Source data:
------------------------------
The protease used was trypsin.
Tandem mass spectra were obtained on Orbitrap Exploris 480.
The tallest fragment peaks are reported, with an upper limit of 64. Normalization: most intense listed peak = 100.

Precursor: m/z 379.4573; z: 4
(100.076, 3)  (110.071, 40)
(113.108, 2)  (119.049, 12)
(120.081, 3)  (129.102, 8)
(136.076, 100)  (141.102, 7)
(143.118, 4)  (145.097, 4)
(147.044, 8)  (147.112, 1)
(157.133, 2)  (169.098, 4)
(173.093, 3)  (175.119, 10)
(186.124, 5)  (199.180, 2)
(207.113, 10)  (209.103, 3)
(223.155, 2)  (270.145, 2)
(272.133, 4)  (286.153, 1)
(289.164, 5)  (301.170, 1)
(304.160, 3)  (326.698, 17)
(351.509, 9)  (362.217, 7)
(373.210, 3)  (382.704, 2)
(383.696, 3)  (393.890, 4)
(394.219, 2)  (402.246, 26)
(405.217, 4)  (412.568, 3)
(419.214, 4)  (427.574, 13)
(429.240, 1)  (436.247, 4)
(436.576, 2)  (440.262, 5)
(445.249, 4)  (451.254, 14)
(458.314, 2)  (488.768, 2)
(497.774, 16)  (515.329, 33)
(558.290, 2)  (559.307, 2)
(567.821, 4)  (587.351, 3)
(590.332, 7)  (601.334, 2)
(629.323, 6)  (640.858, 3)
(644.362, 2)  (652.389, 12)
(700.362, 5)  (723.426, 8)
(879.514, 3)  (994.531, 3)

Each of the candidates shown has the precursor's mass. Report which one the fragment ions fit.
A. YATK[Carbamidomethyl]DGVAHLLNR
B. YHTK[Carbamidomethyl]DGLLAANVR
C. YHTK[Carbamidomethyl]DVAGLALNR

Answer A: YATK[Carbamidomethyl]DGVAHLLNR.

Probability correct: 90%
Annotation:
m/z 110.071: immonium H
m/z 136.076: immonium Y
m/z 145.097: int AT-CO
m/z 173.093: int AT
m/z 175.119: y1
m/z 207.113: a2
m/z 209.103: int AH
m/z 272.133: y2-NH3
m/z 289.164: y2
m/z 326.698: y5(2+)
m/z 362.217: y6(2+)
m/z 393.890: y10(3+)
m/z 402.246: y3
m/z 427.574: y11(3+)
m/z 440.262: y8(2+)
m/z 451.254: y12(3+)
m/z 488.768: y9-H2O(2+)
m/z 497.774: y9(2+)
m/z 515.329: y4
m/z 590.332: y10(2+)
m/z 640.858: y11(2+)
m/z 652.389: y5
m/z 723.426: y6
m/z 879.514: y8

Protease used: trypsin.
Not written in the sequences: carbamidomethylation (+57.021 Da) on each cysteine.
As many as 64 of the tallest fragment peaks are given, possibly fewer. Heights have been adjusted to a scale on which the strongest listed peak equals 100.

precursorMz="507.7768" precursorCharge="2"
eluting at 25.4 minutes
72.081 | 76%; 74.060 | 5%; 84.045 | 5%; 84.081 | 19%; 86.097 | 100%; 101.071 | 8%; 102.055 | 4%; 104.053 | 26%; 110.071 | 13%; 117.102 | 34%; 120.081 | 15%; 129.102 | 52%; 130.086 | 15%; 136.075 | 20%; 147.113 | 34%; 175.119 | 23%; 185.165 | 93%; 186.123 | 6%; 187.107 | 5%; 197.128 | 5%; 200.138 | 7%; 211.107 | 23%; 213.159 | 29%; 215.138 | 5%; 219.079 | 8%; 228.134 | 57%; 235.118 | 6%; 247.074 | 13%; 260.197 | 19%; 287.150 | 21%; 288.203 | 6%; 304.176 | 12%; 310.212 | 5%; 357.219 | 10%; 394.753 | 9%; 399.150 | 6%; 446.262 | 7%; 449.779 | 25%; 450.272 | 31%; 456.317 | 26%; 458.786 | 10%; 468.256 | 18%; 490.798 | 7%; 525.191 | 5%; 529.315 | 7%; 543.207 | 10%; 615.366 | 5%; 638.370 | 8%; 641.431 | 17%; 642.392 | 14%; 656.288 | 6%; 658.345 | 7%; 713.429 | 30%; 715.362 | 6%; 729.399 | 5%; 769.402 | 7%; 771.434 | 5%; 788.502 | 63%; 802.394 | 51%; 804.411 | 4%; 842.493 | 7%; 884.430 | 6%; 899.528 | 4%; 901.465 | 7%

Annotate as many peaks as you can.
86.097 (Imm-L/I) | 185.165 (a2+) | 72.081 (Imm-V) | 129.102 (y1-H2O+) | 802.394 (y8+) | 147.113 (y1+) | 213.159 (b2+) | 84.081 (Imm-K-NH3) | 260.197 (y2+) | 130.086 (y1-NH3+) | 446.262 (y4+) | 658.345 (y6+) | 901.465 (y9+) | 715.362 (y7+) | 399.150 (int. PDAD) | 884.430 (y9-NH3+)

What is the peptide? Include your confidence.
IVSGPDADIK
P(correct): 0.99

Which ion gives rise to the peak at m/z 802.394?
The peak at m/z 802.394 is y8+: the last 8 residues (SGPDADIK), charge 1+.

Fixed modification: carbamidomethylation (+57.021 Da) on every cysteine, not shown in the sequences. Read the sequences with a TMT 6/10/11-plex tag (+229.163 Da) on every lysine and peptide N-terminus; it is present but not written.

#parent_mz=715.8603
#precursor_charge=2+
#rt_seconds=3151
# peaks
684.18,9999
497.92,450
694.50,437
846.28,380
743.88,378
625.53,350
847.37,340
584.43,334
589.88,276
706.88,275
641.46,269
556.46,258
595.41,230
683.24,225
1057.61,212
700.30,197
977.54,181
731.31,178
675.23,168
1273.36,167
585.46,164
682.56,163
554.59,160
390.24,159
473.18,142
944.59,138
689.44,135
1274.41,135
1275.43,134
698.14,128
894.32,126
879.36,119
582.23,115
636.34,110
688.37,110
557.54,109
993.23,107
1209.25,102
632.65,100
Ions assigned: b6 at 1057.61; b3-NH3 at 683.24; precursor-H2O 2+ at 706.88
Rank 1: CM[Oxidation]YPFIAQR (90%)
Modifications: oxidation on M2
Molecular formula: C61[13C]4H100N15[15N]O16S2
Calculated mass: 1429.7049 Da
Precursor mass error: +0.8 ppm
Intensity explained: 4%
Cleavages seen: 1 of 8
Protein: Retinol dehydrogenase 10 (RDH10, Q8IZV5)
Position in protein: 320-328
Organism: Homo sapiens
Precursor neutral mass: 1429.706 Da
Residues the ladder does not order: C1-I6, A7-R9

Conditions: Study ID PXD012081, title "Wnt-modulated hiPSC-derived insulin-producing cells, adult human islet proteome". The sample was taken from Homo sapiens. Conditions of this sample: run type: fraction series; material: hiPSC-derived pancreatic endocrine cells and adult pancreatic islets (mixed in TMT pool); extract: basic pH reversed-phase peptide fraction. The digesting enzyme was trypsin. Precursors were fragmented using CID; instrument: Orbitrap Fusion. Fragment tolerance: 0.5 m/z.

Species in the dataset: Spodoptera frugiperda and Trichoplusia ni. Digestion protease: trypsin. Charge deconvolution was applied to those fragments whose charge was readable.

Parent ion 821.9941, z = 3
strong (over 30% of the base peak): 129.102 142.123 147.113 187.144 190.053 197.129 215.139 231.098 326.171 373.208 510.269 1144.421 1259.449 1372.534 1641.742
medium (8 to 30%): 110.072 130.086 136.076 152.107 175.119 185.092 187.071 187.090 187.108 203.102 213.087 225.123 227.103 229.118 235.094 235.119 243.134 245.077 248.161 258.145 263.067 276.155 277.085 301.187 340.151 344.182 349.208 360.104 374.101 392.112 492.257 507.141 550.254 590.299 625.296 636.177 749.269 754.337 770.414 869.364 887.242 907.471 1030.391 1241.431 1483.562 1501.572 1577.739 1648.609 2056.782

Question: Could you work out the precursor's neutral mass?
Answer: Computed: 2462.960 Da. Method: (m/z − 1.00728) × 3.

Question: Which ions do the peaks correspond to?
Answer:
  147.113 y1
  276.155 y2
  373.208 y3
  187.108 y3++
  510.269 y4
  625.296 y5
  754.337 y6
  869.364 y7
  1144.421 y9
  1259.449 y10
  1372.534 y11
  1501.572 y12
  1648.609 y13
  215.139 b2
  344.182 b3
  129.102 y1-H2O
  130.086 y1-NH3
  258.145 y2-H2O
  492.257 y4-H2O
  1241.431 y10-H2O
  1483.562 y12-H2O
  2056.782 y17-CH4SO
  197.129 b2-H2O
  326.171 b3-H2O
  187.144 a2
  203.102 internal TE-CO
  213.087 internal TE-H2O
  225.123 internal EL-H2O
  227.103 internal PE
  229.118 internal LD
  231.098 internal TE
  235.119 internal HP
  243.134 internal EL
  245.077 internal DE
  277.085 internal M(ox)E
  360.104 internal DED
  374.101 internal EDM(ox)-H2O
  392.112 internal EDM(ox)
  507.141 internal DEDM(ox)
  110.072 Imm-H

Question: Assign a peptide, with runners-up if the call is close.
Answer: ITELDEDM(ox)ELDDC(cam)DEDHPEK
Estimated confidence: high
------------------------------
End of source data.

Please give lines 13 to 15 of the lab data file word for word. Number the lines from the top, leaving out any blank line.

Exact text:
(186.124, 5)  (199.180, 2)
(207.113, 10)  (209.103, 3)
(223.155, 2)  (270.145, 2)